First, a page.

International diplomats are scrambling to prevent near-daily clashes between Israel and Hezbollah from spiraling into an all-out war that could possibly lead to a direct confrontation between Israel and Iran, which is Hezbollah’s main backer. Hezbollah says it will stop its attacks if Israel agrees to a cease-fire with Hamas in its nine-month war in the Gaza Strip.

Some Israeli officials have said they are seeking a diplomatic solution and hope to avoid war. At the same time, they have warned that destruction seen in Gaza will be repeated in Lebanon if war breaks out.

Hezbollah, meanwhile, is far more powerful than Hamas and believed to have a vast arsenal of rockets and missiles capable of striking anywhere in Israel.

Israeli negotiators will resume cease-fire talks next week, Netanyahu says

JERUSALEM — A team of Israeli negotiators will resume talks next week on a cease-fire with Hamas, Israeli Prime Minister Benjamin Netanyahu's office said Friday, signaling progress toward a deal to end the war in Gaza even as no agreement has been reached.

Netanyahu's office said negotiators will emphasize to U.S., Qatari and Egyptian mediators “there are still gaps between the parties” during talks in Doha, Qatar's capital.

The brief Israeli statement came hours after Hamas said its proposed amendments to a U.S. plan for a cease-fire “have been met with a positive response by the mediators.” The Palestinian militant group said Friday there was no set date for negotiations, and said Israel's official position wasn't yet known.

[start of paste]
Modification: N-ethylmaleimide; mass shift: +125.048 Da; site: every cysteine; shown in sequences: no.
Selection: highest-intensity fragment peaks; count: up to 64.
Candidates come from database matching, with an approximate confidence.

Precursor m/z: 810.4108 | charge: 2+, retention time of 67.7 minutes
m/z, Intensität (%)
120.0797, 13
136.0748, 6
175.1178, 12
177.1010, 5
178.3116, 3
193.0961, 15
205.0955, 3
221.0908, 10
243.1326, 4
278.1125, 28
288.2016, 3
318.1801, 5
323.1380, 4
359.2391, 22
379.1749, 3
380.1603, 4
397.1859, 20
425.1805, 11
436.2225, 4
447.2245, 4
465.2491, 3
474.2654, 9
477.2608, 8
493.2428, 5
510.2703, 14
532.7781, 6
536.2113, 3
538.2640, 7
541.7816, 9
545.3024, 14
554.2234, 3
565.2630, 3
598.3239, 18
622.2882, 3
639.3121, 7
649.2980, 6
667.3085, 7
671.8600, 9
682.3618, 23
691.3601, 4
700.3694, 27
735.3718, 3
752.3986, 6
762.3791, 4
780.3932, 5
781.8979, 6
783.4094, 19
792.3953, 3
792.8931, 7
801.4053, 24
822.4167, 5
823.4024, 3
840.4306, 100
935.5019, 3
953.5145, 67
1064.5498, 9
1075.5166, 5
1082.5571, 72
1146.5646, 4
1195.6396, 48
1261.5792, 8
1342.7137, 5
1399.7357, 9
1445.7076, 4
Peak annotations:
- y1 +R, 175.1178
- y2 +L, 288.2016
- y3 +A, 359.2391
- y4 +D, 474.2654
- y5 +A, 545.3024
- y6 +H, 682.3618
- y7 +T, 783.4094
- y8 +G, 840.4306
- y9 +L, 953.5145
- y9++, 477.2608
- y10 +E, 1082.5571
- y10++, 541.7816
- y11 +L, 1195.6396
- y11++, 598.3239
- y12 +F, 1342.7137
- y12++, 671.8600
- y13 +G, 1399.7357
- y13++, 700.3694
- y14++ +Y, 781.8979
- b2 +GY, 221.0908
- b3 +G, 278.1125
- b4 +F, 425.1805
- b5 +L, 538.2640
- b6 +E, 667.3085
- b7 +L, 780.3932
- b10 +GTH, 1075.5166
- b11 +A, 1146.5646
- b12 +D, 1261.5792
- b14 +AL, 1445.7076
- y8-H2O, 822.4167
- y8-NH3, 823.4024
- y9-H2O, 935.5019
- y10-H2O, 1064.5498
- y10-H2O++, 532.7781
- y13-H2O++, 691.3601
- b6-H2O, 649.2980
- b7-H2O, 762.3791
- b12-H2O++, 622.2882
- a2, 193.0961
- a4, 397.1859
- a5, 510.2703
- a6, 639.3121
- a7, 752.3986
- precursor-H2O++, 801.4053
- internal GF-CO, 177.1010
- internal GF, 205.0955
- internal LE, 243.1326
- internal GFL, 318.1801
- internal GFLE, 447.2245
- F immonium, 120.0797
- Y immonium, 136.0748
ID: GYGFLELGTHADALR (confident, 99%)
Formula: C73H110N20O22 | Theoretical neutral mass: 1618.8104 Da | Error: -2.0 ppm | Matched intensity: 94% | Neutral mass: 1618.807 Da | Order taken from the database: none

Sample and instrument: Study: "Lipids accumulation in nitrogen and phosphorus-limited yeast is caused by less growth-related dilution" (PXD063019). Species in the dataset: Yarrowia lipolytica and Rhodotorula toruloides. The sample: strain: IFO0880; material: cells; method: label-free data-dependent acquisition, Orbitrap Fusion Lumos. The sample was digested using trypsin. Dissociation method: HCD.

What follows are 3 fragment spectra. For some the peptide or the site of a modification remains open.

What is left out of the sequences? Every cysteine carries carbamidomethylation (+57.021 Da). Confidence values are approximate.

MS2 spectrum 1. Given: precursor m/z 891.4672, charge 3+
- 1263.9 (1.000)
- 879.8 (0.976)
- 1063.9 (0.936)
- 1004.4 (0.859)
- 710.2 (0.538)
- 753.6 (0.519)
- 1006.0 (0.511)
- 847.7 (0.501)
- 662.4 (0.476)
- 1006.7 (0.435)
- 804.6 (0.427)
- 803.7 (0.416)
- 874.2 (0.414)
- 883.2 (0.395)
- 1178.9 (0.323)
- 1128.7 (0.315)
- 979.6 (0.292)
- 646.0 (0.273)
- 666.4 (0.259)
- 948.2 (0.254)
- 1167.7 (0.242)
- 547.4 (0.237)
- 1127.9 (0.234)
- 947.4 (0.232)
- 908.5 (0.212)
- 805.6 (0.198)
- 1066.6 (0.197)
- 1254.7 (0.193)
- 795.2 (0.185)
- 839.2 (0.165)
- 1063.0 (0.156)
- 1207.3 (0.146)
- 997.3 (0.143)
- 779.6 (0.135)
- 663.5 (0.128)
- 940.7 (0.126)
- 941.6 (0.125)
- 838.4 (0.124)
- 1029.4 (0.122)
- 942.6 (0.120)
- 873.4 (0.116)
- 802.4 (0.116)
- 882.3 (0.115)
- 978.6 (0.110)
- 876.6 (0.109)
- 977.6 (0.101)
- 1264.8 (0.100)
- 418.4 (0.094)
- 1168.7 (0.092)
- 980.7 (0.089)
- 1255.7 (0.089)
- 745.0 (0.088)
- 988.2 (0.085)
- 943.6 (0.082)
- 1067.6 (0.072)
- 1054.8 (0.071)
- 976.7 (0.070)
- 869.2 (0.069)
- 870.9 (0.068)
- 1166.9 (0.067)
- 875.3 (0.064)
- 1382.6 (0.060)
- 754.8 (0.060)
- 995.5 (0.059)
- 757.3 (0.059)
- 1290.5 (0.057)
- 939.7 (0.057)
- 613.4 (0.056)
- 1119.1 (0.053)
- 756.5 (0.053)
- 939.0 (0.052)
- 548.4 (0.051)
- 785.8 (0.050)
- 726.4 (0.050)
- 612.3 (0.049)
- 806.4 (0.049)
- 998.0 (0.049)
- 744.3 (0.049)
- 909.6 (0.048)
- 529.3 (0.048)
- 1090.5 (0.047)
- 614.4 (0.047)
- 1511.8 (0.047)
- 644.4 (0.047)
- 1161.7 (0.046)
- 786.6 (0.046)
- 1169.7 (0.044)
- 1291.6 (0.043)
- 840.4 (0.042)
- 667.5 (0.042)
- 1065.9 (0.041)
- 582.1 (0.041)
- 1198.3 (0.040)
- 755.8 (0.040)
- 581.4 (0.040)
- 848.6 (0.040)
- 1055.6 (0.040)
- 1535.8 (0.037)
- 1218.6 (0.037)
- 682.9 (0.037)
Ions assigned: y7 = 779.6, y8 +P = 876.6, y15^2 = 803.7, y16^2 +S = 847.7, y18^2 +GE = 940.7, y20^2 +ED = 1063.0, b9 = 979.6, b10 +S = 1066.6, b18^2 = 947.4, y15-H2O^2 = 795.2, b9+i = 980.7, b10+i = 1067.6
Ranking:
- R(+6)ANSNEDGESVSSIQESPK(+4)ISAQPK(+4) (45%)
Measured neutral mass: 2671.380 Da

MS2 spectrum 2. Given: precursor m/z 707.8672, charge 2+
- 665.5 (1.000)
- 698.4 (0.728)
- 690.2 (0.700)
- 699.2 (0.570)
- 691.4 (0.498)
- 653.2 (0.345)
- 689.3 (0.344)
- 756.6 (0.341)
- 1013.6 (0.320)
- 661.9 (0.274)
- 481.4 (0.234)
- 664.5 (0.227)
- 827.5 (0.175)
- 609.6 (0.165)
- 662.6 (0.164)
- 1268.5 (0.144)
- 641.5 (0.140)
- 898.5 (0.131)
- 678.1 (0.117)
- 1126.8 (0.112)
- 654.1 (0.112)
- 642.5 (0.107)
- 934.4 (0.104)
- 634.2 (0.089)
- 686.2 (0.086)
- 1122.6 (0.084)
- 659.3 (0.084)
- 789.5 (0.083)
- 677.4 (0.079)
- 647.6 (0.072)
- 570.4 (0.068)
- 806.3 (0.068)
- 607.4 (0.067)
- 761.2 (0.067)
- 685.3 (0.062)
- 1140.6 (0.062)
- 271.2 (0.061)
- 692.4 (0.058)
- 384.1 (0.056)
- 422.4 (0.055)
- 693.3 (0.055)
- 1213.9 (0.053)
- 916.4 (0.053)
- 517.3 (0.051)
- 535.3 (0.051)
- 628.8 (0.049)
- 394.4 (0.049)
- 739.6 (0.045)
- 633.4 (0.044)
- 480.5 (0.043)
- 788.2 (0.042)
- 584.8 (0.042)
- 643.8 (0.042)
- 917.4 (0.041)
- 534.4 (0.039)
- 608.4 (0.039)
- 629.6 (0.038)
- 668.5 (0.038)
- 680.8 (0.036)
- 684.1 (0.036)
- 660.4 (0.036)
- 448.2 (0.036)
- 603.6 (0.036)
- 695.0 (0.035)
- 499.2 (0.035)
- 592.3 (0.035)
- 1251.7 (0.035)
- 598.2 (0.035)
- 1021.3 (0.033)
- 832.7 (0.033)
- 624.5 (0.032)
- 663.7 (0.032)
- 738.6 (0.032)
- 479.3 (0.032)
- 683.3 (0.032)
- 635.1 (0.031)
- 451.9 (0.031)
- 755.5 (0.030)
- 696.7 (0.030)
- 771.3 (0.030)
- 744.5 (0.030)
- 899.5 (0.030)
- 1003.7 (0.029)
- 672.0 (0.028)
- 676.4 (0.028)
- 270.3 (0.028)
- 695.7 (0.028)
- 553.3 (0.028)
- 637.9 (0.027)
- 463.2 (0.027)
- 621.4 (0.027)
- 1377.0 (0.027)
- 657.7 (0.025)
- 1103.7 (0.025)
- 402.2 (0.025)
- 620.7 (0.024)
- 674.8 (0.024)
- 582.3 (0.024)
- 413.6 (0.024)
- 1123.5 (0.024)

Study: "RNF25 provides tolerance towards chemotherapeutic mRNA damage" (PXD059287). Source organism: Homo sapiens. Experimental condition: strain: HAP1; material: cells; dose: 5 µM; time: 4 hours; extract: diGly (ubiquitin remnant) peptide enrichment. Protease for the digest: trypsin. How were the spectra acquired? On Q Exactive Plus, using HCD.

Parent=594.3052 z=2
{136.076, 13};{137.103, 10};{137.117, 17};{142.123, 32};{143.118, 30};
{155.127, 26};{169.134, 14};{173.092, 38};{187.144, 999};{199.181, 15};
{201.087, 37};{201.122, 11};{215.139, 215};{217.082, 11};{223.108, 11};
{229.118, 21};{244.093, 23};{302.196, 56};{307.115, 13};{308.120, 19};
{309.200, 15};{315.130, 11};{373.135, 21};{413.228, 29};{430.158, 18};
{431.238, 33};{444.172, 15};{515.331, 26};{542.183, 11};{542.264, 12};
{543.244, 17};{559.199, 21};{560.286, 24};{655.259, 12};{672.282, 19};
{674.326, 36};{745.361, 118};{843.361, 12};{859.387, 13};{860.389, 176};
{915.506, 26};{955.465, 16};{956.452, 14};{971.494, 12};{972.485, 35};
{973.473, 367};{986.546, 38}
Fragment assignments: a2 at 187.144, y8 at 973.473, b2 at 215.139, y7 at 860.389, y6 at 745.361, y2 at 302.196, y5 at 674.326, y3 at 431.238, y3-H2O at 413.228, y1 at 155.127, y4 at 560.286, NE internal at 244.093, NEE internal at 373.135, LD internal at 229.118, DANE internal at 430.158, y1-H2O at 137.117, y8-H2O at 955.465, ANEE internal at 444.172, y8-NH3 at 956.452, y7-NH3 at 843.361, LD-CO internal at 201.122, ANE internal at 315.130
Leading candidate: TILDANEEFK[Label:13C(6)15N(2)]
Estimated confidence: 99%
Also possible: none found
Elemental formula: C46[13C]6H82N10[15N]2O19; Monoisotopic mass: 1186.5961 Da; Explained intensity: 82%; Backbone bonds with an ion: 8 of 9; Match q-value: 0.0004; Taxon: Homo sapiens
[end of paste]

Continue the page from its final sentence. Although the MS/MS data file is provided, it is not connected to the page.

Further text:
Cease-fire talks appear to be reviving after stalling for weeks. Hamas wants an agreement that ensures Israeli troops fully leave Gaza and the war ends, while Netanyahu says the war cannot end before Hamas is eliminated. Post-war governance and security control of the enclave have also been contentious issues.

Hamas says it got a 'positive response' from mediators about the group's proposed amendments to cease-fire, but no Israeli response yet

Beirut — A spokesperson for Hamas said Friday that the group’s proposed amendments to the most recent U.S. proposal for a cease-fire in Gaza “have been met with a positive response by the mediators” but “the official Israeli position has not yet become clear.”

“The date of the negotiations has not yet been set and this depends on the response of (Israel),” Hamas spokesperson Jihad Taha said. He said that the position of Hamas on the proposal is “unified” between the group’s military leadership in Gaza and its political leadership outside, without elaborating.

On Wednesday, the Palestinian militant group said it had sent proposed amendments to the mediators, Egypt and Qatar, in response to the latest cease-fire proposal put forward by the U.S.,

U.S. officials have said the first phase in the current proposal would see a “full and complete cease-fire,” a withdrawal of Israeli forces from all densely populated areas of Gaza and the release of a number of hostages, including women, older people and the wounded, in exchange for the release of hundreds of Palestinian prisoners.

The parties would negotiate the terms of the second phase during the 42 days of phase one. Under the current proposal, Hamas could release all of the remaining men, both civilians and soldiers, during the second phase. In return, Israel could free an agreed-upon number of Palestinian prisoners and detainees. The releases wouldn’t occur until “sustainable calm” takes effect and all Israeli troops withdraw from Gaza. The third phase would see the return of the remains of hostages.